ISO speed controls how sensitive the camera's sensor is to the light that reaches it. A higher ISO setting makes your camera sensor more sensitive to light, allowing you to capture shots in a dark place. There are other ways that ISO can affect your shots as well. (Reported by: Ryosuke Takahashi)
What is ISO speed?
ISO speed is a widely used camera terminology. ISO is the abbreviation of "International Organisation for Standardisation," a body that determines international standards. In digital photography, ISO speed is used to indicate the sensitivity of the CMOS sensor toward light. This is similar to the concept of ISO speeds such as ISO 100 and 400 on film cameras. Raising the ISO value increases the level of sensitivity toward light. For example, by raising the ISO speed in a low-light condition that generally requires the use of a flash, it is possible to capture the surrounding atmosphere without having to use a flash. We have learned in the previous lesson that we can control the depth of field (amount of bokeh) with aperture, and the movement of subjects with shutter speed. With the amount of exposure (amount of light) obtained from the combination of the aperture value and shutter speed, coupled with the ISO speed, you can enjoy more diverse photographic expression.
ISO Speed & Exposure
Example of a high ISO speed shot
Manual exposure (1/800 sec., f/4)/ ISO 6400
In this example, the movement of the performer is "frozen" with the use of a fast shutter speed. I did not fire the flash to prevent it from affecting the ambience of the resulting photo. This is a typical low-light scene that can be captured using a high ISO speed.
Example of a low ISO speed shot
Aperture-priority AE (25 sec., f/25)/ ISO 100
In this example, I chose a low ISO speed, and stopped down the aperture to achieve a slow shutter speed. Doing so blurs the light from the headlight and taillight of the cars, forming lines.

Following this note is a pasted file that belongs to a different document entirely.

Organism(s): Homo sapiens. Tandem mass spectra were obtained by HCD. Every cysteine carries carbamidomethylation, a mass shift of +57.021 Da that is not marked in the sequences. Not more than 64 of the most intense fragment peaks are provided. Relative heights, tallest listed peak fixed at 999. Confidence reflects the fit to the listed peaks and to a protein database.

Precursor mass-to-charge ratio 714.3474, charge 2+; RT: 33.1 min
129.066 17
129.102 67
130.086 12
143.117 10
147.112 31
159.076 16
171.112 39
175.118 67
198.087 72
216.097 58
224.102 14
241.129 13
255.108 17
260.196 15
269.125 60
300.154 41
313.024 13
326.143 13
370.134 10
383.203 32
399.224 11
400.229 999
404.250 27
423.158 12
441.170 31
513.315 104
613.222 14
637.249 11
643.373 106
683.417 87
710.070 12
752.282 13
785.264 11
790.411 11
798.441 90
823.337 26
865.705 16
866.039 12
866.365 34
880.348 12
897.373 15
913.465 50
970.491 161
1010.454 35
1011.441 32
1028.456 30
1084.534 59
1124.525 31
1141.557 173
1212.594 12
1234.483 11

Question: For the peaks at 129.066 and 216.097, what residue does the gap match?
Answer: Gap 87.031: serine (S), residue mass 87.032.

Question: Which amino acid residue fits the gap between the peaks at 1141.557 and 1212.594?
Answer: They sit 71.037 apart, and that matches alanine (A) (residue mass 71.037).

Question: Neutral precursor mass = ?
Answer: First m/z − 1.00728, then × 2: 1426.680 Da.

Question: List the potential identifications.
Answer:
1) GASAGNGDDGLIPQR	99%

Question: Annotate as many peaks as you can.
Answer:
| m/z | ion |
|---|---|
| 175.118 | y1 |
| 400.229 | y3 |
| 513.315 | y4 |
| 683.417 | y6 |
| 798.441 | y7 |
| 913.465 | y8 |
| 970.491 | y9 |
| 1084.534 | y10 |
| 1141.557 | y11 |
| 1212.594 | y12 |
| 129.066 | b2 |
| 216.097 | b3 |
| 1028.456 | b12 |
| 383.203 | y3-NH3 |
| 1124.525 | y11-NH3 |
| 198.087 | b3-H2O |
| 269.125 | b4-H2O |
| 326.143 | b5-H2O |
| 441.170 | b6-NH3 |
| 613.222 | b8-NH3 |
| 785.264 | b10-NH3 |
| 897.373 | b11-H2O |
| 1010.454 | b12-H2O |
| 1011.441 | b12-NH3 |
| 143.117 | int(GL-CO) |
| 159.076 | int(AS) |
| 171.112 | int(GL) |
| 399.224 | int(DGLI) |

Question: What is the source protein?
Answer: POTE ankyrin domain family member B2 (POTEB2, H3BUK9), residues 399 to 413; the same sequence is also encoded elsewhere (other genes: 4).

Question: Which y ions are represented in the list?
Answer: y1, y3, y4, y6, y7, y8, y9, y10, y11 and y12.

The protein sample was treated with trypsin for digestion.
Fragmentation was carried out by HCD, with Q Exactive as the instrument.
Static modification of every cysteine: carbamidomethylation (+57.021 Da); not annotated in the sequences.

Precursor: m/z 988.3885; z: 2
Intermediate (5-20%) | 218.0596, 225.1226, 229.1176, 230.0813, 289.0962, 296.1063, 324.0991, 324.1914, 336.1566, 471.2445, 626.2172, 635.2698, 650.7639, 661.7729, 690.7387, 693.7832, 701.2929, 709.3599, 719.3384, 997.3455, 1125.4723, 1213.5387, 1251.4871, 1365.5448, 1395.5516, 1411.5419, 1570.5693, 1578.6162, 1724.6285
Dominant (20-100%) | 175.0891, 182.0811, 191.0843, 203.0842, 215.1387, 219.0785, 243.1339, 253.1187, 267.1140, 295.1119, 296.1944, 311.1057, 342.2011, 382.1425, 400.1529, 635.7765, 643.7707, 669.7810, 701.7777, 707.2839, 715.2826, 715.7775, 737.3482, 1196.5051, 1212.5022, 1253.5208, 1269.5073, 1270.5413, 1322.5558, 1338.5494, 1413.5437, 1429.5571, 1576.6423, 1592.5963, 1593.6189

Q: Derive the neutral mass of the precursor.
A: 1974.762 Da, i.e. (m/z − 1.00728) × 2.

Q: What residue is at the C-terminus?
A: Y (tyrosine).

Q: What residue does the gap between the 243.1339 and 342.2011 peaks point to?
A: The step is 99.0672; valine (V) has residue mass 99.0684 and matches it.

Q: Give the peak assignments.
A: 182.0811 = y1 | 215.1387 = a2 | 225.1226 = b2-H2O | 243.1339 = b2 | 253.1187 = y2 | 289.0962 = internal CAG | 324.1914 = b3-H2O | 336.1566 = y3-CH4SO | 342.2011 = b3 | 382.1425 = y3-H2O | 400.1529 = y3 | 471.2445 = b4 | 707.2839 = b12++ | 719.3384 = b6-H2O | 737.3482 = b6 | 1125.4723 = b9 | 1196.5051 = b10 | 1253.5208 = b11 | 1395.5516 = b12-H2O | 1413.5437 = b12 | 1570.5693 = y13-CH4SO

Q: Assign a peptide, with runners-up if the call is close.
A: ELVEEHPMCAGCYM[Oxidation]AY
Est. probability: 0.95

Shutter speed increases with ISO speed
Raising the ISO speed allows you to produce clear photos even in a dimly-lit conditions. Not only so, choosing a high ISO speed in bright conditions enable the image sensor to capture a large amount of light in a short period of time, thus allowing you to utilise a faster shutter speed than that in a low ISO speed setting. In sports photography, it is common to use a shutter speed as fast as ISO 400 when shooting in the day.
ISO 200, 1/50 second
ISO 800, 1/200 second
In the shot with the faster shutter speed of 1/200 second, I was able to "freeze" the instant the subject jumped. An ISO-speed stop corresponds to a shutter-speed stop.
Multi Shot Noise Reduction reduces noise at high ISO speeds
Noise occurs when there is disorder in the current while converting light received by the CMOS sensor into electrical signals, or when amplifying the signals. Generally, noise tends to occur at a high ISO speed. For the EOS series, however, the cameras are equipped with a CMOS image sensor that is capable of reducing noise efficiently, while the high-performance image processor (DIGIC) works to eliminate the noise. For example, for models that come with DIGIC 5, no noticeable noise is observed up to about ISO 6400, and even shots taken at ISO 25600 can be used for printing 3R size photo prints. Meanwhile, cameras released in 2012 or later are built in with a "Multi Shot Noise Reduction feature, which takes four consecutive shots with every press of the shutter, and merges them automatically to eliminate noise.
Photos using Multi Shot Noise Reduction
Even when the shot is taken at a high ISO speed of 12800, noise is reduced significantly with the Multi Shot Noise Reduction feature.
What is noise?
Noise refers to the spots that appear on an image captured at a high ISO speed. There is a need to amplify the electrical signals in order to raise the ISO speed, and noise signals are generated during the process. Noise is an inherent characteristic of digital cameras, and the acceptable degree varies across individuals.
Effect of Noise on ISO Speed
Born in Aichi in 1960, Takahashi started his freelance career in 1987 after working with an advertising photo studio and a publishing house. Photographing for major magazines, he has travelled to many parts of the world from his bases in Japan and China. Takahashi is a member of the Japan Professional Photographers Society (JPS).